Then I also visited the Torre del Oro, a muslim defence installation right by the river. It contains the maritime museum of Seville which I also quite enjoyed. It was rather small but full of stories of admirals of the Spanish Armada who worked as spies in England and had to escape or fought alongside the French at the Battle of Trafalgar againt the British (and died there mostly). Or they were part-time maths teachers or almost as famous amongst women as rockstars today.
One even went so far as to partake in a duel with a journalist who had critised him. He was wounded badly and lost some limb (or body-part I don’t remember) but was more worried about his reputation as he screamed in agony "What will my colleagues think of me?" Very funny at least to read. Even won the duel in the end, so no worries.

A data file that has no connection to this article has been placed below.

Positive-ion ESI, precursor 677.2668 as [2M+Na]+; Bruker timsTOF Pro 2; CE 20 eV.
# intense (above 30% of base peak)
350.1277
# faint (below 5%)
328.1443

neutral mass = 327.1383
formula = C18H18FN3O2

Also I visited the museum of the famous Archivos de Indias which is a collection of over a million pieces from the overseas colonies that the Spanish Empire held during its reign.
The exhibition I went to concentrated especially on infrastructure and engineering. It was so interesting to see plans for roads, dams and cities like the plan for the project to build the city (at least the non-indigenous part) of Guatemala city and several others in South America.
It also contains one of two copies made of the treaty of Tordesillas (the Pope divided the world into two parts, one Spanish the other Portuguese) although this one is in Portuguese as the Spanish one is in Portugal (they were swapped as a sign of peace). Arguably one of the most influential pieces of paper of all time.